Up until a few years back, Bangalore used to be in the news for all the right reasons that made us proud. Like when Bangalore was rated as one amongst the top ten high-tech cities in the world or when it was almost mandatory for top foreign business magnates and dignitaries to stop over in Bangalore.
All that is now gone, as part of history, owing to the inefficient and lethargic government that simply failed to deliver. So, Bangalore is in the news again, for its fast crumbling infrastructure.
Let us look at Dubai, where I currently live. Today’s top business and tourist destination of the world and home to a population of 1.5 million from over 140 countries. People from different nationalities, religious practices, languages and cultural background living in perfect harmony. From the moment you land in Dubai, you cannot fail to notice a high level of energy and a healthy and a competitive environment around. Cars zooming ahead with over 100 km right in front of the airport, as if there is no tomorrow and the number of ongoing construction projects. The traffic is heavy like in any modern city, but disciplined and always moving. The combination of multiple lane roads, flyovers, interchanges and tunnels to facilitate traffic is amazing. In three years that I have been here, the change is distinctly visible. Four major interchanges, more than a dozen flyovers, two tunnels and a few underpasses were all started, executed and opened for traffic during this time. No wonder, from the twin city of Sharjah’s City Centre to my home in Central Dubai, during normal hours, takes only 20 minutes to cover as many kilometres.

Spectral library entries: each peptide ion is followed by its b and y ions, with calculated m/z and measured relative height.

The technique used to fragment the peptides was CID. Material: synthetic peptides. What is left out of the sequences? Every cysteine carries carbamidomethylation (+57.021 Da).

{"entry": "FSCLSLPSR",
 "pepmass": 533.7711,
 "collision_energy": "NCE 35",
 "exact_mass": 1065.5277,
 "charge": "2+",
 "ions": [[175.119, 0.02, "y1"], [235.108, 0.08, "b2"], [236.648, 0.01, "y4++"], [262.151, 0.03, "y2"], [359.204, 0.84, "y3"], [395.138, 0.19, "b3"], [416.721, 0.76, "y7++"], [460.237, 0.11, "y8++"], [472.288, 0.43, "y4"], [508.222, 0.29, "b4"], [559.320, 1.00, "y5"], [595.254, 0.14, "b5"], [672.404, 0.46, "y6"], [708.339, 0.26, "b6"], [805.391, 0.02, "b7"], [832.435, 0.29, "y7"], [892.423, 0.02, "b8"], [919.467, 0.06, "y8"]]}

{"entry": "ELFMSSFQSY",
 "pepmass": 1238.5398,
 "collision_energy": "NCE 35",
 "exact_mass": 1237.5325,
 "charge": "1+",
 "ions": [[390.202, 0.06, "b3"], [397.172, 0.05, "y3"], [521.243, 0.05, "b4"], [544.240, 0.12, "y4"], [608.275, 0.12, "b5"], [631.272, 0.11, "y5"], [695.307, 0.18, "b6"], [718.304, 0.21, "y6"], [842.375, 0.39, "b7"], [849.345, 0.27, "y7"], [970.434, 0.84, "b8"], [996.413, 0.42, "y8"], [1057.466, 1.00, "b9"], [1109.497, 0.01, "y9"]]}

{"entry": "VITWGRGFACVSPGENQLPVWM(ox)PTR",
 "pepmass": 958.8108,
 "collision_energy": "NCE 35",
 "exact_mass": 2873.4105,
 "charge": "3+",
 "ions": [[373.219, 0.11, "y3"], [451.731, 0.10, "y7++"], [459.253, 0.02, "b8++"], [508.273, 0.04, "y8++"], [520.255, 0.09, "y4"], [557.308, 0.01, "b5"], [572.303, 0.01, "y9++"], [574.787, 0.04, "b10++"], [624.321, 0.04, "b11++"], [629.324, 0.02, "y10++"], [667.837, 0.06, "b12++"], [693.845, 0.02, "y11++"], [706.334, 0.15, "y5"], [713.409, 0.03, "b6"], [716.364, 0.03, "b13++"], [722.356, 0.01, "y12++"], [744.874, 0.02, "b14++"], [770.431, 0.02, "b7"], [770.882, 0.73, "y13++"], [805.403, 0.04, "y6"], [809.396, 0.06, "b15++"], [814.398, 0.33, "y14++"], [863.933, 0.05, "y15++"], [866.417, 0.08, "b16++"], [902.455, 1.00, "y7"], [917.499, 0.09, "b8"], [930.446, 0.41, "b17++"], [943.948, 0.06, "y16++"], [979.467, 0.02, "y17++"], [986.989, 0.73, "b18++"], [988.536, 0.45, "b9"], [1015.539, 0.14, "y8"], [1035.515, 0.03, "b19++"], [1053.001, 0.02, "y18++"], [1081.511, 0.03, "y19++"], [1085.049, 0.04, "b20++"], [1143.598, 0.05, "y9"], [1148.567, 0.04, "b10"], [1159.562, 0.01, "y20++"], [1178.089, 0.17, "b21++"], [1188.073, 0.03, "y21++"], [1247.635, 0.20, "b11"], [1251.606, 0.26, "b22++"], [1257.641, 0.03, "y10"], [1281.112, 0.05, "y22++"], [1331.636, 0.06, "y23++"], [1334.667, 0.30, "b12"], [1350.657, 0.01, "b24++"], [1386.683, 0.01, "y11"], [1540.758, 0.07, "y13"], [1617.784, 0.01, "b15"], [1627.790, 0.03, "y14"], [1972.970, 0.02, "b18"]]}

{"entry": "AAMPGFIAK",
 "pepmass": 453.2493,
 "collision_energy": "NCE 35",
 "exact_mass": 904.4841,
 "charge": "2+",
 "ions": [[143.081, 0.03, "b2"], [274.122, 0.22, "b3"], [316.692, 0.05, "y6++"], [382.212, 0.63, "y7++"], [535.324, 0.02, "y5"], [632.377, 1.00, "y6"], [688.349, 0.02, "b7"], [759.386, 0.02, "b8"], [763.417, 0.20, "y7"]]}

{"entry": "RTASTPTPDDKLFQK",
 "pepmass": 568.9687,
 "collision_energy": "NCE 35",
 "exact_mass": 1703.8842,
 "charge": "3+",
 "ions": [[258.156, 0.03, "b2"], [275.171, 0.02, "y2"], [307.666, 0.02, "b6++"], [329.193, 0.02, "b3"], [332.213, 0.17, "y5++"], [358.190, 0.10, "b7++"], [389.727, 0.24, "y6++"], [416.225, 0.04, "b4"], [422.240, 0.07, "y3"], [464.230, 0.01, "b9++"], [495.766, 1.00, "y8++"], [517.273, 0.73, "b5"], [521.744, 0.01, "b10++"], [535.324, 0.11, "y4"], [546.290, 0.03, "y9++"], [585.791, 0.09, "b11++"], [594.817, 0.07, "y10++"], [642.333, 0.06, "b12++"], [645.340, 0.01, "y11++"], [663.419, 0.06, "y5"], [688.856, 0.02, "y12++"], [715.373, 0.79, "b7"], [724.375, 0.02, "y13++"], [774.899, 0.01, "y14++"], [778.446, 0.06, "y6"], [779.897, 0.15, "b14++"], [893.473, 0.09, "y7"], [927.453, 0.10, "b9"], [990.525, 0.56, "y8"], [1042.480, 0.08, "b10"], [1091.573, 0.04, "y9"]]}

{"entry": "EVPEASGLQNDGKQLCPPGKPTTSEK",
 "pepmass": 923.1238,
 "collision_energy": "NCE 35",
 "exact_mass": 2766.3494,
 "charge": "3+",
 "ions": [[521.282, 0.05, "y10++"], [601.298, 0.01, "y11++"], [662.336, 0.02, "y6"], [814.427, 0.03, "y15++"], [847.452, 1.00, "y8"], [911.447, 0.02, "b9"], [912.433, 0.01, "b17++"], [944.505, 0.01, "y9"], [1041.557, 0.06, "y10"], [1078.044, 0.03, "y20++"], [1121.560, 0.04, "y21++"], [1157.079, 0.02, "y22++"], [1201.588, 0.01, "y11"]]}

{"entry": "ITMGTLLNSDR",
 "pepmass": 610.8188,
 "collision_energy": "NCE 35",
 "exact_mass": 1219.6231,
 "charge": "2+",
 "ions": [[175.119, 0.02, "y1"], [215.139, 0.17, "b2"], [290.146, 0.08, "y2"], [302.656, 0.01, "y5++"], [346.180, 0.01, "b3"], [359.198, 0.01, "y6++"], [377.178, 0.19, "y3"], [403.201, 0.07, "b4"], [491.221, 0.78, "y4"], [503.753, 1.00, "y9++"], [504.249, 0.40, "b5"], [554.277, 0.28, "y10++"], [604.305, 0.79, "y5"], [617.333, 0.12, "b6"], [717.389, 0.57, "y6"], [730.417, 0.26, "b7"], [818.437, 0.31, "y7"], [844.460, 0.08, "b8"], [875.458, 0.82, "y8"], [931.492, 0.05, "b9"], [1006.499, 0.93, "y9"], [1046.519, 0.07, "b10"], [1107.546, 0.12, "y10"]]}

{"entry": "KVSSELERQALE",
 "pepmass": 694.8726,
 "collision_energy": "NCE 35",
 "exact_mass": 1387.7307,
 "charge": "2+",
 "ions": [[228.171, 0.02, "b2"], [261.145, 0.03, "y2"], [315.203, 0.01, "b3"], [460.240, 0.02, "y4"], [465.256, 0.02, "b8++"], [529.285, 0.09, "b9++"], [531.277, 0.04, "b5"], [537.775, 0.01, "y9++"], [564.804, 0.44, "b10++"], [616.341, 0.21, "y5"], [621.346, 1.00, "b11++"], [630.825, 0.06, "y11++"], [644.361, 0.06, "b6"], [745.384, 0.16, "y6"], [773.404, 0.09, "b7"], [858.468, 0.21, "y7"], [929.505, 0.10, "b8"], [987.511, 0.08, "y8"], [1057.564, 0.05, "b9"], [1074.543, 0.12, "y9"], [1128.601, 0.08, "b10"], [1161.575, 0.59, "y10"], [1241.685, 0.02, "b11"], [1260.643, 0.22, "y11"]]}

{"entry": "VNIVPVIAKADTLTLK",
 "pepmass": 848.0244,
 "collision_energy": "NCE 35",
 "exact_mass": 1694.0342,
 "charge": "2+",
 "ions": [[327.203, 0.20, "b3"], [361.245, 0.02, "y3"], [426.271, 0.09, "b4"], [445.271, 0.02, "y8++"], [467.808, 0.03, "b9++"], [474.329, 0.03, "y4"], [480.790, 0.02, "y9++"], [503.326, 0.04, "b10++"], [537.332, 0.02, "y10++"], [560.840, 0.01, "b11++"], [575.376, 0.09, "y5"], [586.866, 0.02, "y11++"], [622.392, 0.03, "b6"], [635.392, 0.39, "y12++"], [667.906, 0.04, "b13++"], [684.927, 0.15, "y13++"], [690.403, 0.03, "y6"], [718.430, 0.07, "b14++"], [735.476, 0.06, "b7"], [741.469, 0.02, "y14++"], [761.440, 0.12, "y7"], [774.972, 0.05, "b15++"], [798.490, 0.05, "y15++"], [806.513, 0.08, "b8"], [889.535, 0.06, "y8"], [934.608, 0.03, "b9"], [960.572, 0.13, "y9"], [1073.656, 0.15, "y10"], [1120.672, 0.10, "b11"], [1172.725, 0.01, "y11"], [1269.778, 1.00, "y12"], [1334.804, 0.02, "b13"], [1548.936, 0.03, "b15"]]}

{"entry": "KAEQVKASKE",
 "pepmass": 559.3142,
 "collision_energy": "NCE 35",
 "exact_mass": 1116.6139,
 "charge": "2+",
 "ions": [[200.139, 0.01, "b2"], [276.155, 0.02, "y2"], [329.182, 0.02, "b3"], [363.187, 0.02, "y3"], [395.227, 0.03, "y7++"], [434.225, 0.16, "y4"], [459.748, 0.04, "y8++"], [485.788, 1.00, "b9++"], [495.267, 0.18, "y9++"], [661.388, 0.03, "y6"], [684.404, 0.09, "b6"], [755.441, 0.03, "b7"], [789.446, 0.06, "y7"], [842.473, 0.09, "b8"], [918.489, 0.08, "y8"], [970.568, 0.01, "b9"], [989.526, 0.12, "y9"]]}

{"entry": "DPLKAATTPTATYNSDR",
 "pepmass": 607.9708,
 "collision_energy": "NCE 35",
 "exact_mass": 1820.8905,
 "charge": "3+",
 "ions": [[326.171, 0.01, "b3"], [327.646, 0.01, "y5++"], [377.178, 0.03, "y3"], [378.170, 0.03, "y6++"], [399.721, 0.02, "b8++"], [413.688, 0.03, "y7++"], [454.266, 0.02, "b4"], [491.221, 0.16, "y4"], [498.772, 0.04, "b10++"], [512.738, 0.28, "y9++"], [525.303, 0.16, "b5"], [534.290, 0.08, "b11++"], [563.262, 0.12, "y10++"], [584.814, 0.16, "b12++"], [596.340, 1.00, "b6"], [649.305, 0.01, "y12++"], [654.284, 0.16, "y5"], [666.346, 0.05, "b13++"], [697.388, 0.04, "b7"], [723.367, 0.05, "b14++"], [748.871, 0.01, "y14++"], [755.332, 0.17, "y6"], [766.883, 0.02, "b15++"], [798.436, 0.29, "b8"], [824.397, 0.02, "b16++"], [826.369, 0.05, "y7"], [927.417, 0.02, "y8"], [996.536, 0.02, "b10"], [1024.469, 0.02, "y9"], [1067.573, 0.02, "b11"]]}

By contrast from the Bangalore (International?) Airport to my home in South Bangalore, it takes more than 90 minutes to cover the same distance of 20 km. I am told our Indiranagar flyover on which the work started when I was in Bangalore three years back is still stuck and incomplete. By contrast, a flyover here in Dubai was built in a record three months! I understand the residents of BTM Layout are on the streets fighting against heavy traffic which is being diverted as the flyover nearby cannot take the load! Then there is Richmond Road flyover on which one could see manual traffic control, handling and diverting traffic in the funniest manner, defeating the very purpose of the flyover. We will probably never see such a situation anywhere in the world. And a few heavy monsoon showers are all that is required to throw life out of gear. All this in the most high-tech city of the country and in a state that gave birth to such visionaries a Sir M Vishweshwarayya!
How does this happen? The answer is simple but too difficult to digest for our politicians. Today’s governments have to be extremely proactive, which means they should do anything and everything to make our cities comfortable to do business and to live in. In three years I haven’t seen power failure or water shortage at Dubai. Despite being in the desert, Dubai has one of the highest rates of per capita consumption of water in the world. And the Government of Dubai excels itself and is a shining example of how governments can be run efficiently. Over 35 per cent of India’s software exports are from Bangalore. The state’s economy is heavily dependent on Bangalore. The infrastructure of Bangalore is not crumbling; it has already crumbled. Yet the government was busy in a daily spat with the businesses until now.
Bangalore bypass roads for new projects and visiting dignitaries are already on! The gulf between the two cities is not caused by the Arabian Sea, but by proactive and rather inactive governments! It’s almost the final wake-up call for the Bangalore Mahanagara Palike and the new state government to get their act together. Otherwise a bigger disaster is just waiting to happen.